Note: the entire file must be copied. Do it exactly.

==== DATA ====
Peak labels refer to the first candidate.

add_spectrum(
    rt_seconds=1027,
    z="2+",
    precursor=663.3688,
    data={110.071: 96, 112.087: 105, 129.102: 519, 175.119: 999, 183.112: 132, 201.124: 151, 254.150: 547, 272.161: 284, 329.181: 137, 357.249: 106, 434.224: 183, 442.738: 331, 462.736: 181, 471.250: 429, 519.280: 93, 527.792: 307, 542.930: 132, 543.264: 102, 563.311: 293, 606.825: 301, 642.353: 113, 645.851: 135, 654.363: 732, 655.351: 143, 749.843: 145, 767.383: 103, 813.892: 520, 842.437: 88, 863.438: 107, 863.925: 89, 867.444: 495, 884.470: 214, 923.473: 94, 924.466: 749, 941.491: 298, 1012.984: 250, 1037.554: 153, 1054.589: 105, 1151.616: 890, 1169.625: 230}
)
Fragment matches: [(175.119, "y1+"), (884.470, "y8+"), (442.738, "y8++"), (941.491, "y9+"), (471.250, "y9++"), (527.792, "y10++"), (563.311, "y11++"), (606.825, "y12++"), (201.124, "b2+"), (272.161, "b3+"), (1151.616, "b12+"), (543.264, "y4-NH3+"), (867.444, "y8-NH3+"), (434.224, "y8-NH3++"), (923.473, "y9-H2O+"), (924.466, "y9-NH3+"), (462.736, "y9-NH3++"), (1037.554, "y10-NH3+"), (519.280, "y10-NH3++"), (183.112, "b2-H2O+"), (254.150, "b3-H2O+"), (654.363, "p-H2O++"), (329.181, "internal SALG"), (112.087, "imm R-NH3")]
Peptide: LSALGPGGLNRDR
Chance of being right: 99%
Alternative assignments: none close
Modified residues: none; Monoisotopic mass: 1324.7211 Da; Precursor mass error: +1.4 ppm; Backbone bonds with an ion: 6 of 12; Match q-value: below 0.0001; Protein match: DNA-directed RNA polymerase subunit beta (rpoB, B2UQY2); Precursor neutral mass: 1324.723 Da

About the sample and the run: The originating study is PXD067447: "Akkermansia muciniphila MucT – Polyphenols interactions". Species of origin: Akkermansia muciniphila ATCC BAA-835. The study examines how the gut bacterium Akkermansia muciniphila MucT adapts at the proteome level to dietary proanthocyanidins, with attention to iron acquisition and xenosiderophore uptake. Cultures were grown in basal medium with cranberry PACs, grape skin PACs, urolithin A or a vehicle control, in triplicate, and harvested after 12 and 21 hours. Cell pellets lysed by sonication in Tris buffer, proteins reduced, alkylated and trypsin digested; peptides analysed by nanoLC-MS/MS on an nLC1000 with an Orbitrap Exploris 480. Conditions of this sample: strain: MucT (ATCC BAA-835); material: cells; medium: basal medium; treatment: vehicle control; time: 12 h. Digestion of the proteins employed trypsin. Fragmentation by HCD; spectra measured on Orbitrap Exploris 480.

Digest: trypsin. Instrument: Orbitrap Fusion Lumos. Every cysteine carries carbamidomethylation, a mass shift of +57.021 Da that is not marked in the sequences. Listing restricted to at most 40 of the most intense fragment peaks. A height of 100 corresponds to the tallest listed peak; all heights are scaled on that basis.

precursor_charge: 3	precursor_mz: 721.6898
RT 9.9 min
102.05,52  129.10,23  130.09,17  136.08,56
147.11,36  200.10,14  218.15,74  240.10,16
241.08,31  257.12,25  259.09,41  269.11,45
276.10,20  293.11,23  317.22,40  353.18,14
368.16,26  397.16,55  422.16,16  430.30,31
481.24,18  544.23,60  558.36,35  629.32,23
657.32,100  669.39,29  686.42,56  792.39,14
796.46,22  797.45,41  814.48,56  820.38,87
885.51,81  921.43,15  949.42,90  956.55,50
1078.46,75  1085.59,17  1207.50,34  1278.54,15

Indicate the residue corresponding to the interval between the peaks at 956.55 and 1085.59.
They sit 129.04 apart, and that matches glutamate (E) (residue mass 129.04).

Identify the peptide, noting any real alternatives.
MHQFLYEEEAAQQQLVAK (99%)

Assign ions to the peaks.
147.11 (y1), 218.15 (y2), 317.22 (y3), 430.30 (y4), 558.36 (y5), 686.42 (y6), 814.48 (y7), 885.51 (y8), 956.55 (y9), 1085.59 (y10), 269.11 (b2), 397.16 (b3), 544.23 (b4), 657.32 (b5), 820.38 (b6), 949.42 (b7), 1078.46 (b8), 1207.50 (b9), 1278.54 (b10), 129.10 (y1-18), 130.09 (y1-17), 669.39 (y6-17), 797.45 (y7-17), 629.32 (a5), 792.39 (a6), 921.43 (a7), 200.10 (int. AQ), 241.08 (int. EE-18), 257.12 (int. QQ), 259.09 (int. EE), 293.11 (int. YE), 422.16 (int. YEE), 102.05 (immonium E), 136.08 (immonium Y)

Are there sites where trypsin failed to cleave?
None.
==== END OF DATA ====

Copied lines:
Peak labels refer to the first candidate.

add_spectrum(
    rt_seconds=1027,
    z="2+",
    precursor=663.3688,
    data={110.071: 96, 112.087: 105, 129.102: 519, 175.119: 999, 183.112: 132, 201.124: 151, 254.150: 547, 272.161: 284, 329.181: 137, 357.249: 106, 434.224: 183, 442.738: 331, 462.736: 181, 471.250: 429, 519.280: 93, 527.792: 307, 542.930: 132, 543.264: 102, 563.311: 293, 606.825: 301, 642.353: 113, 645.851: 135, 654.363: 732, 655.351: 143, 749.843: 145, 767.383: 103, 813.892: 520, 842.437: 88, 863.438: 107, 863.925: 89, 867.444: 495, 884.470: 214, 923.473: 94, 924.466: 749, 941.491: 298, 1012.984: 250, 1037.554: 153, 1054.589: 105, 1151.616: 890, 1169.625: 230}
)
Fragment matches: [(175.119, "y1+"), (884.470, "y8+"), (442.738, "y8++"), (941.491, "y9+"), (471.250, "y9++"), (527.792, "y10++"), (563.311, "y11++"), (606.825, "y12++"), (201.124, "b2+"), (272.161, "b3+"), (1151.616, "b12+"), (543.264, "y4-NH3+"), (867.444, "y8-NH3+"), (434.224, "y8-NH3++"), (923.473, "y9-H2O+"), (924.466, "y9-NH3+"), (462.736, "y9-NH3++"), (1037.554, "y10-NH3+"), (519.280, "y10-NH3++"), (183.112, "b2-H2O+"), (254.150, "b3-H2O+"), (654.363, "p-H2O++"), (329.181, "internal SALG"), (112.087, "imm R-NH3")]
Peptide: LSALGPGGLNRDR
Chance of being right: 99%
Alternative assignments: none close
Modified residues: none; Monoisotopic mass: 1324.7211 Da; Precursor mass error: +1.4 ppm; Backbone bonds with an ion: 6 of 12; Match q-value: below 0.0001; Protein match: DNA-directed RNA polymerase subunit beta (rpoB, B2UQY2); Precursor neutral mass: 1324.723 Da

About the sample and the run: The originating study is PXD067447: "Akkermansia muciniphila MucT – Polyphenols interactions". Species of origin: Akkermansia muciniphila ATCC BAA-835. The study examines how the gut bacterium Akkermansia muciniphila MucT adapts at the proteome level to dietary proanthocyanidins, with attention to iron acquisition and xenosiderophore uptake. Cultures were grown in basal medium with cranberry PACs, grape skin PACs, urolithin A or a vehicle control, in triplicate, and harvested after 12 and 21 hours. Cell pellets lysed by sonication in Tris buffer, proteins reduced, alkylated and trypsin digested; peptides analysed by nanoLC-MS/MS on an nLC1000 with an Orbitrap Exploris 480. Conditions of this sample: strain: MucT (ATCC BAA-835); material: cells; medium: basal medium; treatment: vehicle control; time: 12 h. Digestion of the proteins employed trypsin. Fragmentation by HCD; spectra measured on Orbitrap Exploris 480.

Digest: trypsin. Instrument: Orbitrap Fusion Lumos. Every cysteine carries carbamidomethylation, a mass shift of +57.021 Da that is not marked in the sequences. Listing restricted to at most 40 of the most intense fragment peaks. A height of 100 corresponds to the tallest listed peak; all heights are scaled on that basis.

precursor_charge: 3	precursor_mz: 721.6898
RT 9.9 min
102.05,52  129.10,23  130.09,17  136.08,56
147.11,36  200.10,14  218.15,74  240.10,16
241.08,31  257.12,25  259.09,41  269.11,45
276.10,20  293.11,23  317.22,40  353.18,14
368.16,26  397.16,55  422.16,16  430.30,31
481.24,18  544.23,60  558.36,35  629.32,23
657.32,100  669.39,29  686.42,56  792.39,14
796.46,22  797.45,41  814.48,56  820.38,87
885.51,81  921.43,15  949.42,90  956.55,50
1078.46,75  1085.59,17  1207.50,34  1278.54,15

Indicate the residue corresponding to the interval between the peaks at 956.55 and 1085.59.
They sit 129.04 apart, and that matches glutamate (E) (residue mass 129.04).

Identify the peptide, noting any real alternatives.
MHQFLYEEEAAQQQLVAK (99%)

Assign ions to the peaks.
147.11 (y1), 218.15 (y2), 317.22 (y3), 430.30 (y4), 558.36 (y5), 686.42 (y6), 814.48 (y7), 885.51 (y8), 956.55 (y9), 1085.59 (y10), 269.11 (b2), 397.16 (b3), 544.23 (b4), 657.32 (b5), 820.38 (b6), 949.42 (b7), 1078.46 (b8), 1207.50 (b9), 1278.54 (b10), 129.10 (y1-18), 130.09 (y1-17), 669.39 (y6-17), 797.45 (y7-17), 629.32 (a5), 792.39 (a6), 921.43 (a7), 200.10 (int. AQ), 241.08 (int. EE-18), 257.12 (int. QQ), 259.09 (int. EE), 293.11 (int. YE), 422.16 (int. YEE), 102.05 (immonium E), 136.08 (immonium Y)

Are there sites where trypsin failed to cleave?
None.